Taylor Goforth, a spokeswoman for the Fish & Wildlife Service in Lacey, said the agreement does not change the plan, because the agency intends to release a decision during the same timeframe.

“It’s still under review and we’re aware of the deadline and we plan to make it,” she said.

Local environmental groups, governments and the Snoqualmie Tribe petitioned in 2007 to list the landlocked salmon species as endangered.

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Decision is closer on endangered status for Lake Sammamish kokanee

July 12, 2011

NEW — 11:55 a.m. July 12, 2011

The long process to add the dwindling Lake Sammamish kokanee salmon to the endangered species list inched ahead Tuesday, as the U.S. Fish & Wildlife Service agreed to make decisions soon about the salmon species and more than 700 animal and plant species under consideration for federal protection.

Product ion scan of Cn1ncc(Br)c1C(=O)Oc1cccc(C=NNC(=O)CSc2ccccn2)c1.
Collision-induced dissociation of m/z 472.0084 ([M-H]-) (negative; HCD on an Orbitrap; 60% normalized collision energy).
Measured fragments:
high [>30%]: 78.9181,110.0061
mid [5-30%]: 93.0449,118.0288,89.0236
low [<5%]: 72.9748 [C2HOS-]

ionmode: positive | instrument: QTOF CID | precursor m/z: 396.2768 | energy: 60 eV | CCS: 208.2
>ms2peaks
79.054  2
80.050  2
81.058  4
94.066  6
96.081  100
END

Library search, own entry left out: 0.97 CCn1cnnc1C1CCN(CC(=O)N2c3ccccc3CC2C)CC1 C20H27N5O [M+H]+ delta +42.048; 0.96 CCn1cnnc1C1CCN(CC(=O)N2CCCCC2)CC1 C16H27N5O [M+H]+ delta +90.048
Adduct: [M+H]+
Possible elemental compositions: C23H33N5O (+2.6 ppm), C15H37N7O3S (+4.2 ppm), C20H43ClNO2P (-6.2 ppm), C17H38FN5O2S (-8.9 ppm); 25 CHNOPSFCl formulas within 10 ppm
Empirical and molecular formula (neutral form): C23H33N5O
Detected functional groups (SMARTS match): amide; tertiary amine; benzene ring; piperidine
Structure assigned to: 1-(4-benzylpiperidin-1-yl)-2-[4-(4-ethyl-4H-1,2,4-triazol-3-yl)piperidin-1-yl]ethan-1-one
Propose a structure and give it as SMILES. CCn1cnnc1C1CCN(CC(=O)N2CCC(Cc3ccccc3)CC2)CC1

Under a legal agreement between the agency and environmentalists, the Fish & Wildlife Service is required to decide by the end of the year if the Lake Sammamish kokanee proposal should proceed.

Local environmental groups, governments and the Snoqualmie Tribe petitioned in 2007 to list the landlocked salmon species as endangered.

Kokanee used to thrive in Lake Sammamish. The freshwater salmon species formed the foundation of a robust ecosystem and a recreational fishery. Snoqualmies fished for the plentiful salmon as a staple.